But just because the Fed would be committed to increase the quantity of base money to an amount equal to the nominal GDP target (or twice that amount,) if necessary, doesn't mean that there is a need to worry about base money being $15 or $30 trillion. It is not realistic to expect nominal GDP won't rise to target, which means that the higher natural interest rate and/or the lower real interest rate through higher expected inflation paths will kick in. And when they do, nominal and real interest rates can rise.

That Woodford and other neo-Wicksellians/new Keynesians developed simple models that show how a central bank can manipulate a short and safe interest rate according to a rule, and thereby manipulate long term risky real interest rates in a way that stabilizes inflation and closes output gaps is very interesting. Those rules very much depend on everyone understanding how the central bank will manipulate future short term interest rates in response to output gaps and inflation.

However, it is a mistake to assume that the only way that central banks can operate is by creating expectations about how short term interest rates will behave in the future in response to future output gaps and inflation. Since telling people that the Fed expects its policy rate to stay low for an extended period of time and even until 2013 hasn't generated a strong recovery, perhaps there is a problem with the model. But more importantly, imagining that heroic quantitative easing works by creating expectations about future short term rates is very implausible.

Why is it that the effect on the "IS" curve is ignored? If the new Keynesian approach works, then we would never get into a situation where saving rises and investment falls because people don't believe that the levels of short and safe interest rates that the central bank will set in the future won't generate a recovery. The only way that an output gap can be generated is if real interest rates are too high. The only way to fix it is to generate expectations of lower real interest rates.

But we know that strong recoveries create strong credit demand which raises equilibrium real interest rates. In my view, the new Keynesian models are just too tied to a regime of a central bank that adjusts a short and safe interest rate according to output gaps and inflation. They are poorly suited to considering an alternative regime where current and future interest rates can be at any level, and what is stabilized is the growth path of nominal GDP.

I don't deny that if no one expects the policy will raise nominal GDP, then lower nominal interest rates are what make massive quantitative easing work despite perverse expectations. But this hybrid approach where real long term interest rates must be lower is wrongheaded. And it matters from a practical perspective, because if and when people expect the policy to work, nominal and real interest rates should rise. And no one must expect that future "policy rates" will be low.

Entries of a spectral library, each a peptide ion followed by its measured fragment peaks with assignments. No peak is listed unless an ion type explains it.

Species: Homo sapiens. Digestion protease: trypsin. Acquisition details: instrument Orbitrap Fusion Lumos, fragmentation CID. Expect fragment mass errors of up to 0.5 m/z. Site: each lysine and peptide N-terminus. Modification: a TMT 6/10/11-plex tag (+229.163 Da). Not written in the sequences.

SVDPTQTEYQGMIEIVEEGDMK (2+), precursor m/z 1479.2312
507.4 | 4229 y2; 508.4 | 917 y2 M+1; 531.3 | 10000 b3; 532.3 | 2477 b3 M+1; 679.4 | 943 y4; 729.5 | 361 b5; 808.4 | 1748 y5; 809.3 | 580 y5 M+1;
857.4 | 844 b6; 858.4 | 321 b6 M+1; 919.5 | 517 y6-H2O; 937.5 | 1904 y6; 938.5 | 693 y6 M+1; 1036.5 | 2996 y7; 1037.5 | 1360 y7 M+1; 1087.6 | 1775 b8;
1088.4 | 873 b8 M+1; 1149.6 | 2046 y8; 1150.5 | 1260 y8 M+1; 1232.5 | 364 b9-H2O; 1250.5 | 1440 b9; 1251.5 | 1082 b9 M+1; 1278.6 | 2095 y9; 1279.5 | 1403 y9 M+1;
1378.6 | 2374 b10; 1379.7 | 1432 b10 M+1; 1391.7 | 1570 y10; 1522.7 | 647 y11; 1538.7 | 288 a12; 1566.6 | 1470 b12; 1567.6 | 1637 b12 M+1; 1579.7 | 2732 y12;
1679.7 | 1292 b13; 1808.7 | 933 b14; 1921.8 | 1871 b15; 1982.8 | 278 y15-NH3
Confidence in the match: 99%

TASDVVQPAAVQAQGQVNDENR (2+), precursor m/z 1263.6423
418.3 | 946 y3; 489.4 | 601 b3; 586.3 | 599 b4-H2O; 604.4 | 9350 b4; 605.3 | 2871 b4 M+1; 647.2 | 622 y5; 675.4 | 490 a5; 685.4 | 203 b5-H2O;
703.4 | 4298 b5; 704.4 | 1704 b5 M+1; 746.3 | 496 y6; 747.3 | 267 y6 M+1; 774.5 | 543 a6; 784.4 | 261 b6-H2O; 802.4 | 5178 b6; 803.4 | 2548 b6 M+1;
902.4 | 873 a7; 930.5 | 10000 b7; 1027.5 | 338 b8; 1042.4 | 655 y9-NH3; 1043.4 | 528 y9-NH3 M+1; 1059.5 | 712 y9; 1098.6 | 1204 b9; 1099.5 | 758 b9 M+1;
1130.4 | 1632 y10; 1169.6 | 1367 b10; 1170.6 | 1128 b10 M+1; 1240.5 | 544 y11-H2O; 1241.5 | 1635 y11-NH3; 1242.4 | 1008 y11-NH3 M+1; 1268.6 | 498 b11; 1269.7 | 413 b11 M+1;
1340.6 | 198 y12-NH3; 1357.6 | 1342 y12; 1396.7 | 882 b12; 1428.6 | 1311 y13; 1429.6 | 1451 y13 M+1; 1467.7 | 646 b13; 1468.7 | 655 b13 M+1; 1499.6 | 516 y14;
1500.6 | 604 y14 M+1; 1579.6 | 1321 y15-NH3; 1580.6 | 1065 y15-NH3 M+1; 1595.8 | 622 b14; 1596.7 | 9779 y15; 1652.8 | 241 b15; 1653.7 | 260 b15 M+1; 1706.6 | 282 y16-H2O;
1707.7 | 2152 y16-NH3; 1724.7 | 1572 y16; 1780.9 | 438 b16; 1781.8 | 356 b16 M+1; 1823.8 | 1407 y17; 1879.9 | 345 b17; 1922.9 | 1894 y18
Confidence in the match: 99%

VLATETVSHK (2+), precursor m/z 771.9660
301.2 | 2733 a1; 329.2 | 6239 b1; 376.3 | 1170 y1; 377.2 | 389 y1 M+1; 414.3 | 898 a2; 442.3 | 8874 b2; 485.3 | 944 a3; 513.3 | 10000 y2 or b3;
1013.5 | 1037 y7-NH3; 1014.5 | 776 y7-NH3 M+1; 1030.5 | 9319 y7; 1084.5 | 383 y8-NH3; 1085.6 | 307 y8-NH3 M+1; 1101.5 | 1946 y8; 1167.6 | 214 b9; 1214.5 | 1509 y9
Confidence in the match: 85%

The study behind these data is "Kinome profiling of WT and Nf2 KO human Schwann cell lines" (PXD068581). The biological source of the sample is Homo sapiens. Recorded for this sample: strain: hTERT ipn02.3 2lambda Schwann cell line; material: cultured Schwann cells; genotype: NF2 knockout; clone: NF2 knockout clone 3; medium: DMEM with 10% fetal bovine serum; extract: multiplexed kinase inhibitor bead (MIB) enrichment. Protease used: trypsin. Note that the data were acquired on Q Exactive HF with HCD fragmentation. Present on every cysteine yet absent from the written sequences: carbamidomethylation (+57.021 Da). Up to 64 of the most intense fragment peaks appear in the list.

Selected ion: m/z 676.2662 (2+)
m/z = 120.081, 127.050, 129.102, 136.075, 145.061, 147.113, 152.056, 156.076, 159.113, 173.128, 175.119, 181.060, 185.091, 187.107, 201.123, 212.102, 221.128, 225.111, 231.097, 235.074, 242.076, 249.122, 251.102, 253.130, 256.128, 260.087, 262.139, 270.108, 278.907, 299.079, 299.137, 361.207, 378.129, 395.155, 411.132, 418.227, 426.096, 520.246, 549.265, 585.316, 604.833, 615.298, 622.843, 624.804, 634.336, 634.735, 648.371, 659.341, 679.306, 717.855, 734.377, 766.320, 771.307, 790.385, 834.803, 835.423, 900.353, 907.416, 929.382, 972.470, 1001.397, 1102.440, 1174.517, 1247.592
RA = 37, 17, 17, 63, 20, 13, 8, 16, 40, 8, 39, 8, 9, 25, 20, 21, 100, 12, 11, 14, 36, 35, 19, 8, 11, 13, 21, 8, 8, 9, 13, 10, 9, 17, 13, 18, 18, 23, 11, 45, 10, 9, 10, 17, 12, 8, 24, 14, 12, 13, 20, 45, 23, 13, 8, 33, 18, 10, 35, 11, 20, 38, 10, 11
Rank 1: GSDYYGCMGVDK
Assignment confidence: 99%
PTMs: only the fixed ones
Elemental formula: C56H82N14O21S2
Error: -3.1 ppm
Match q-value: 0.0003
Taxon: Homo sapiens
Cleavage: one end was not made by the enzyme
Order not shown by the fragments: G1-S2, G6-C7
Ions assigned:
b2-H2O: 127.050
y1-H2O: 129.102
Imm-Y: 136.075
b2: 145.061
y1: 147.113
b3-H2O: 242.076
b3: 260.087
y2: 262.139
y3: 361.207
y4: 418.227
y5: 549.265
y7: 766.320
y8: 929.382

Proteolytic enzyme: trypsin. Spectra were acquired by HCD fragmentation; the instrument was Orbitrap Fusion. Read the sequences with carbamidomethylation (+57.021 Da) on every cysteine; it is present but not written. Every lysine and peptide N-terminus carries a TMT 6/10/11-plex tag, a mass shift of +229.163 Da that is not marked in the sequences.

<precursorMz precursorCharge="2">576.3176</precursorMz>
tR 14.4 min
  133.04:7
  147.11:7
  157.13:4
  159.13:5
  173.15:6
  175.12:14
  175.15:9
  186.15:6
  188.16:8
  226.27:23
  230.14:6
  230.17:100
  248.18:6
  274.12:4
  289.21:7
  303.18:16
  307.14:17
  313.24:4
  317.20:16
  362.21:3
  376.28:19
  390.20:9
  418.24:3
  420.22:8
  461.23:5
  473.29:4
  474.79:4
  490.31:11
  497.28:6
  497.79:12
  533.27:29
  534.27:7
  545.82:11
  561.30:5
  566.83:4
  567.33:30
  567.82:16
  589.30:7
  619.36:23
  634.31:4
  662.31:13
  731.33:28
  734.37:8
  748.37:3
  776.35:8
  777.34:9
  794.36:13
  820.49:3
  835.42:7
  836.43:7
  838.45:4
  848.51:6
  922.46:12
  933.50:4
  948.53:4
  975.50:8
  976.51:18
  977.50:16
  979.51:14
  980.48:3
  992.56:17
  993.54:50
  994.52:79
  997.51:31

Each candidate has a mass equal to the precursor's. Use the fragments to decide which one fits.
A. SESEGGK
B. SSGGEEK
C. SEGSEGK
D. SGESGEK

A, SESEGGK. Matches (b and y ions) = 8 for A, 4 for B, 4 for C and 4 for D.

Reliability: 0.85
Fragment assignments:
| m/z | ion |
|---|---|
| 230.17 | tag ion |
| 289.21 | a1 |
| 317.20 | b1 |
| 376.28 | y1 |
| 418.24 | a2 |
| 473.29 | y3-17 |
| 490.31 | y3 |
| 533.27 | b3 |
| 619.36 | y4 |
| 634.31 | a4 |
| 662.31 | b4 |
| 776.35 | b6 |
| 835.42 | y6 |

1. Really excellent blogging of late. I have enjoyed many of your posts. Even the ones with math scribbles in them.

  2. There's one bit I'm having trouble understanding. It's clear to me that if the fed is credible enough to change expectations, that the amount of actual buying they need to do will be small, or even negative (Nick's Chuck Norris analogy was excellent).

    The problem I see is that the bank is not currently credible in this direction. Whether it will magically be credible as soon as it announced an NGDP target is questionable. So therefore, it needs to have a way to back up it's claim forcefully.

    When it comes to short term interest rate targets, clearly it can do this, and banks know it, so there rarely need to be a lot of open market purchases to meet the interest rate targets.

    On the other hand, QE was not expected to be permanent or tied to any kind of expectation target, so in order to achieve significant traction, the fed had to purchase a *lot* of long term bonds.

    Now, if the fed can print money and buy *anything*, and its power to do so is unlimited, then clearly it can meet an NGDP target whether the market believes it or not, and eventually bettors against will be squeezed and forced to submit to the target.

    But given the current operational authority of the fed, I'm not sure it can do enough to meet an NGDP target unless the expectations channel works well. You mention "seeking changes in the law if necessary". If it turns out to be necessary, then the fed alone does not have the power to target NGDP, and if a critical mass of the market thinks it will be necessary and a political non-starter, then the expectations won't kick in properly and the policy will fail.

    This is my main worry with NGDP targeting: Can the existing fed credibly promise to move NGDP against the market if necessary.

    Am I missing something?

  3. Bill: very good post. Paul Krugman also missed the IS shift to the right (or upward-sloping IS curve).

    I'm really not sure why this is. I'm sure both Brad and Paul are perfectly familiar with e.g. Old Keynesian arguments why an increase in expected future RGDP would increase current investment demand. Plus it would increase current consumption demand in any theory of the consumption function which was even vaguely full-employment.

    It might be that Paul's Japan model has IIRC only a 1 period recession (for simplicity), so everyone knows the economy will be back at the full equilibrium level of output next period.